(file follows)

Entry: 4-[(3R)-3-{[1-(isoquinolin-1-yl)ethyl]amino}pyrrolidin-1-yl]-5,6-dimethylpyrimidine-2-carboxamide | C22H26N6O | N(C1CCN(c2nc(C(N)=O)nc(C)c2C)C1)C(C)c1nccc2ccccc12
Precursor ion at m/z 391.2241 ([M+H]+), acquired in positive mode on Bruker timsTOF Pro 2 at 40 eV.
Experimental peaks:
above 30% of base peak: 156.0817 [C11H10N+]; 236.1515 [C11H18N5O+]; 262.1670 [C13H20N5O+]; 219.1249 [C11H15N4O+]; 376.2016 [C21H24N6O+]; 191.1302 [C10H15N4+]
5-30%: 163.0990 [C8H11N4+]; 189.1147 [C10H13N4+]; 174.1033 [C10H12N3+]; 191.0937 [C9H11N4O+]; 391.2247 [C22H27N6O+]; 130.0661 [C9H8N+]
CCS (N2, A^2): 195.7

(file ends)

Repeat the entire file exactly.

Entry: 4-[(3R)-3-{[1-(isoquinolin-1-yl)ethyl]amino}pyrrolidin-1-yl]-5,6-dimethylpyrimidine-2-carboxamide | C22H26N6O | N(C1CCN(c2nc(C(N)=O)nc(C)c2C)C1)C(C)c1nccc2ccccc12
Precursor ion at m/z 391.2241 ([M+H]+), acquired in positive mode on Bruker timsTOF Pro 2 at 40 eV.
Experimental peaks:
above 30% of base peak: 156.0817 [C11H10N+]; 236.1515 [C11H18N5O+]; 262.1670 [C13H20N5O+]; 219.1249 [C11H15N4O+]; 376.2016 [C21H24N6O+]; 191.1302 [C10H15N4+]
5-30%: 163.0990 [C8H11N4+]; 189.1147 [C10H13N4+]; 174.1033 [C10H12N3+]; 191.0937 [C9H11N4O+]; 391.2247 [C22H27N6O+]; 130.0661 [C9H8N+]
CCS (N2, A^2): 195.7